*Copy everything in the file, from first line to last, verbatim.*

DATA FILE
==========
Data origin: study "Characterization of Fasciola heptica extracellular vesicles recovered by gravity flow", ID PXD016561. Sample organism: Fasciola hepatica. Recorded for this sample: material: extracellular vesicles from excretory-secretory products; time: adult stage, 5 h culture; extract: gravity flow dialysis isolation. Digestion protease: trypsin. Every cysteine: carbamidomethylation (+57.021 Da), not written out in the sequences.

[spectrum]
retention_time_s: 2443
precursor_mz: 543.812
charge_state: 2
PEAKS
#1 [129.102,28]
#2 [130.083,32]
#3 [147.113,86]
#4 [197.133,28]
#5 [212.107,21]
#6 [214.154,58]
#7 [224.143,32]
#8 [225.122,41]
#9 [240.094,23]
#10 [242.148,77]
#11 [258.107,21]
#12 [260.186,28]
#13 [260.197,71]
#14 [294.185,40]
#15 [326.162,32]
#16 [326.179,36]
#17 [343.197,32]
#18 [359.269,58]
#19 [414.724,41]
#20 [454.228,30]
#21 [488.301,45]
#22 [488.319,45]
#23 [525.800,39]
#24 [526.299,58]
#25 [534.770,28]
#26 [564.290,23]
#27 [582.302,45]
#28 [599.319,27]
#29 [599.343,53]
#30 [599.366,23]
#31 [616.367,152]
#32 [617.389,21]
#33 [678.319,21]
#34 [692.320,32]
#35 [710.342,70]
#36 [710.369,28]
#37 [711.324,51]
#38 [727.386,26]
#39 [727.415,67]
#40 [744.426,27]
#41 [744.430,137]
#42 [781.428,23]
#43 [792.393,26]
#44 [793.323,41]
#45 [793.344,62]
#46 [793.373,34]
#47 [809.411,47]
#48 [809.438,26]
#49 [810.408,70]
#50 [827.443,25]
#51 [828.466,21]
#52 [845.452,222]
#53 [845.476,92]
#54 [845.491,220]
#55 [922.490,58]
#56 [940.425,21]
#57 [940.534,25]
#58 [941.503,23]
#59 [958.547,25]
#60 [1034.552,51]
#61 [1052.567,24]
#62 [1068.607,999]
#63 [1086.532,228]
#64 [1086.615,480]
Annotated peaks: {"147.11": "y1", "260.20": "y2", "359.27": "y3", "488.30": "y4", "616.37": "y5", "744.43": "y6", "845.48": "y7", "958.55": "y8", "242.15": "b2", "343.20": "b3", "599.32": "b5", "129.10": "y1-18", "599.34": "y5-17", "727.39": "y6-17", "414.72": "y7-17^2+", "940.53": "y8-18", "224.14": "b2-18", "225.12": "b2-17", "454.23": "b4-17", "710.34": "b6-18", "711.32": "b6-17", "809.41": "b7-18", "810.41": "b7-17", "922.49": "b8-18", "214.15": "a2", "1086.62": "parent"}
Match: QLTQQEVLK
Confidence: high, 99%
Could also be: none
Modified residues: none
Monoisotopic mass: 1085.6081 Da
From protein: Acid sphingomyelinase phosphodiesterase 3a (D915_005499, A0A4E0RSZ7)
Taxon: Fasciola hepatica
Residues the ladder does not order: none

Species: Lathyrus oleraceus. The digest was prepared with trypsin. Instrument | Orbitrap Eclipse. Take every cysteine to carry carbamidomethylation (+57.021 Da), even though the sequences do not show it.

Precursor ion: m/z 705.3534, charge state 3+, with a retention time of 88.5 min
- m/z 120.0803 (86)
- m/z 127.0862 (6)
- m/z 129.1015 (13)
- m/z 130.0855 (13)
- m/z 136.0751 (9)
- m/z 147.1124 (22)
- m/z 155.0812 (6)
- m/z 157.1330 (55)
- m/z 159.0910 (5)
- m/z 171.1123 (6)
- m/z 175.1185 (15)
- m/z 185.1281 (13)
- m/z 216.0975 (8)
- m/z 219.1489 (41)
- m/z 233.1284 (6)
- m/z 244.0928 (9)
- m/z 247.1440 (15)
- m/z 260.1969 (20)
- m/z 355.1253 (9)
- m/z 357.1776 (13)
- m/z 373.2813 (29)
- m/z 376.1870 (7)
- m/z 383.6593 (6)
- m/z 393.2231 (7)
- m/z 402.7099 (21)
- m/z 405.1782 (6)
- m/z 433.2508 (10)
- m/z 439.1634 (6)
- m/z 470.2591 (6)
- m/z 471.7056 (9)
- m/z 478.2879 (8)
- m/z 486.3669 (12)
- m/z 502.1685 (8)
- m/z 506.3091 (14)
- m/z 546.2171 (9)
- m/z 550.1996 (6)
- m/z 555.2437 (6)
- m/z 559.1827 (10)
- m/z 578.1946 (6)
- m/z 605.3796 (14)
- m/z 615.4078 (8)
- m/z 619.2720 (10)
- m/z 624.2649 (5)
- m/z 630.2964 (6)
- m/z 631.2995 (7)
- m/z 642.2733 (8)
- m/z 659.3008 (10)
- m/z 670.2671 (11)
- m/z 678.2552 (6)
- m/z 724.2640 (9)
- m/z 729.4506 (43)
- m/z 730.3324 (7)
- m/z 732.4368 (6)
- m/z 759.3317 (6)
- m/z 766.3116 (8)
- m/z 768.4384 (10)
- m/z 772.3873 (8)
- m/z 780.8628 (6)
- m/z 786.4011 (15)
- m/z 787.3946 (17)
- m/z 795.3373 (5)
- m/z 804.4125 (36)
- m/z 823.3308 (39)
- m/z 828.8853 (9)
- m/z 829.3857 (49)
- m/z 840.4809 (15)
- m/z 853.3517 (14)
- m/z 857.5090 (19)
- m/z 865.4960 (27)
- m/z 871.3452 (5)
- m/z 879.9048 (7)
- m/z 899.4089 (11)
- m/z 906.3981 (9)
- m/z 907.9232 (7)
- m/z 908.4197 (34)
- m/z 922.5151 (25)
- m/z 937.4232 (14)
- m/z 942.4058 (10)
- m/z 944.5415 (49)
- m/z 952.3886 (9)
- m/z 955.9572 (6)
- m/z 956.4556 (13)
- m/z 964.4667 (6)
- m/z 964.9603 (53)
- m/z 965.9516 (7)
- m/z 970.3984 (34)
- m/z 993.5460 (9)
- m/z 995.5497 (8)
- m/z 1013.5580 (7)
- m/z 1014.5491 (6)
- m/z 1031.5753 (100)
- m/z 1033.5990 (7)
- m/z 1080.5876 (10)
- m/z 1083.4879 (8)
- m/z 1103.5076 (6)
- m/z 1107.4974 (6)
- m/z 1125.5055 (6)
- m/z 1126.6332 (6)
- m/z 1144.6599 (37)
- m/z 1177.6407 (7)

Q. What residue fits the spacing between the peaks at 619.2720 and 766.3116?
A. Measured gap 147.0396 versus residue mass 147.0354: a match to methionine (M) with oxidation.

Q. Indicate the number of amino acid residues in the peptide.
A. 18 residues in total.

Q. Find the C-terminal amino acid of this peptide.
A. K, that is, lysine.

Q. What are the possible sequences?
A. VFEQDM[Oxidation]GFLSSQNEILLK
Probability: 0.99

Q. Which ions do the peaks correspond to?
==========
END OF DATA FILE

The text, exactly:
Data origin: study "Characterization of Fasciola heptica extracellular vesicles recovered by gravity flow", ID PXD016561. Sample organism: Fasciola hepatica. Recorded for this sample: material: extracellular vesicles from excretory-secretory products; time: adult stage, 5 h culture; extract: gravity flow dialysis isolation. Digestion protease: trypsin. Every cysteine: carbamidomethylation (+57.021 Da), not written out in the sequences.

[spectrum]
retention_time_s: 2443
precursor_mz: 543.812
charge_state: 2
PEAKS
#1 [129.102,28]
#2 [130.083,32]
#3 [147.113,86]
#4 [197.133,28]
#5 [212.107,21]
#6 [214.154,58]
#7 [224.143,32]
#8 [225.122,41]
#9 [240.094,23]
#10 [242.148,77]
#11 [258.107,21]
#12 [260.186,28]
#13 [260.197,71]
#14 [294.185,40]
#15 [326.162,32]
#16 [326.179,36]
#17 [343.197,32]
#18 [359.269,58]
#19 [414.724,41]
#20 [454.228,30]
#21 [488.301,45]
#22 [488.319,45]
#23 [525.800,39]
#24 [526.299,58]
#25 [534.770,28]
#26 [564.290,23]
#27 [582.302,45]
#28 [599.319,27]
#29 [599.343,53]
#30 [599.366,23]
#31 [616.367,152]
#32 [617.389,21]
#33 [678.319,21]
#34 [692.320,32]
#35 [710.342,70]
#36 [710.369,28]
#37 [711.324,51]
#38 [727.386,26]
#39 [727.415,67]
#40 [744.426,27]
#41 [744.430,137]
#42 [781.428,23]
#43 [792.393,26]
#44 [793.323,41]
#45 [793.344,62]
#46 [793.373,34]
#47 [809.411,47]
#48 [809.438,26]
#49 [810.408,70]
#50 [827.443,25]
#51 [828.466,21]
#52 [845.452,222]
#53 [845.476,92]
#54 [845.491,220]
#55 [922.490,58]
#56 [940.425,21]
#57 [940.534,25]
#58 [941.503,23]
#59 [958.547,25]
#60 [1034.552,51]
#61 [1052.567,24]
#62 [1068.607,999]
#63 [1086.532,228]
#64 [1086.615,480]
Annotated peaks: {"147.11": "y1", "260.20": "y2", "359.27": "y3", "488.30": "y4", "616.37": "y5", "744.43": "y6", "845.48": "y7", "958.55": "y8", "242.15": "b2", "343.20": "b3", "599.32": "b5", "129.10": "y1-18", "599.34": "y5-17", "727.39": "y6-17", "414.72": "y7-17^2+", "940.53": "y8-18", "224.14": "b2-18", "225.12": "b2-17", "454.23": "b4-17", "710.34": "b6-18", "711.32": "b6-17", "809.41": "b7-18", "810.41": "b7-17", "922.49": "b8-18", "214.15": "a2", "1086.62": "parent"}
Match: QLTQQEVLK
Confidence: high, 99%
Could also be: none
Modified residues: none
Monoisotopic mass: 1085.6081 Da
From protein: Acid sphingomyelinase phosphodiesterase 3a (D915_005499, A0A4E0RSZ7)
Taxon: Fasciola hepatica
Residues the ladder does not order: none

Species: Lathyrus oleraceus. The digest was prepared with trypsin. Instrument | Orbitrap Eclipse. Take every cysteine to carry carbamidomethylation (+57.021 Da), even though the sequences do not show it.

Precursor ion: m/z 705.3534, charge state 3+, with a retention time of 88.5 min
- m/z 120.0803 (86)
- m/z 127.0862 (6)
- m/z 129.1015 (13)
- m/z 130.0855 (13)
- m/z 136.0751 (9)
- m/z 147.1124 (22)
- m/z 155.0812 (6)
- m/z 157.1330 (55)
- m/z 159.0910 (5)
- m/z 171.1123 (6)
- m/z 175.1185 (15)
- m/z 185.1281 (13)
- m/z 216.0975 (8)
- m/z 219.1489 (41)
- m/z 233.1284 (6)
- m/z 244.0928 (9)
- m/z 247.1440 (15)
- m/z 260.1969 (20)
- m/z 355.1253 (9)
- m/z 357.1776 (13)
- m/z 373.2813 (29)
- m/z 376.1870 (7)
- m/z 383.6593 (6)
- m/z 393.2231 (7)
- m/z 402.7099 (21)
- m/z 405.1782 (6)
- m/z 433.2508 (10)
- m/z 439.1634 (6)
- m/z 470.2591 (6)
- m/z 471.7056 (9)
- m/z 478.2879 (8)
- m/z 486.3669 (12)
- m/z 502.1685 (8)
- m/z 506.3091 (14)
- m/z 546.2171 (9)
- m/z 550.1996 (6)
- m/z 555.2437 (6)
- m/z 559.1827 (10)
- m/z 578.1946 (6)
- m/z 605.3796 (14)
- m/z 615.4078 (8)
- m/z 619.2720 (10)
- m/z 624.2649 (5)
- m/z 630.2964 (6)
- m/z 631.2995 (7)
- m/z 642.2733 (8)
- m/z 659.3008 (10)
- m/z 670.2671 (11)
- m/z 678.2552 (6)
- m/z 724.2640 (9)
- m/z 729.4506 (43)
- m/z 730.3324 (7)
- m/z 732.4368 (6)
- m/z 759.3317 (6)
- m/z 766.3116 (8)
- m/z 768.4384 (10)
- m/z 772.3873 (8)
- m/z 780.8628 (6)
- m/z 786.4011 (15)
- m/z 787.3946 (17)
- m/z 795.3373 (5)
- m/z 804.4125 (36)
- m/z 823.3308 (39)
- m/z 828.8853 (9)
- m/z 829.3857 (49)
- m/z 840.4809 (15)
- m/z 853.3517 (14)
- m/z 857.5090 (19)
- m/z 865.4960 (27)
- m/z 871.3452 (5)
- m/z 879.9048 (7)
- m/z 899.4089 (11)
- m/z 906.3981 (9)
- m/z 907.9232 (7)
- m/z 908.4197 (34)
- m/z 922.5151 (25)
- m/z 937.4232 (14)
- m/z 942.4058 (10)
- m/z 944.5415 (49)
- m/z 952.3886 (9)
- m/z 955.9572 (6)
- m/z 956.4556 (13)
- m/z 964.4667 (6)
- m/z 964.9603 (53)
- m/z 965.9516 (7)
- m/z 970.3984 (34)
- m/z 993.5460 (9)
- m/z 995.5497 (8)
- m/z 1013.5580 (7)
- m/z 1014.5491 (6)
- m/z 1031.5753 (100)
- m/z 1033.5990 (7)
- m/z 1080.5876 (10)
- m/z 1083.4879 (8)
- m/z 1103.5076 (6)
- m/z 1107.4974 (6)
- m/z 1125.5055 (6)
- m/z 1126.6332 (6)
- m/z 1144.6599 (37)
- m/z 1177.6407 (7)

Q. What residue fits the spacing between the peaks at 619.2720 and 766.3116?
A. Measured gap 147.0396 versus residue mass 147.0354: a match to methionine (M) with oxidation.

Q. Indicate the number of amino acid residues in the peptide.
A. 18 residues in total.

Q. Find the C-terminal amino acid of this peptide.
A. K, that is, lysine.

Q. What are the possible sequences?
A. VFEQDM[Oxidation]GFLSSQNEILLK
Probability: 0.99

Q. Which ions do the peaks correspond to?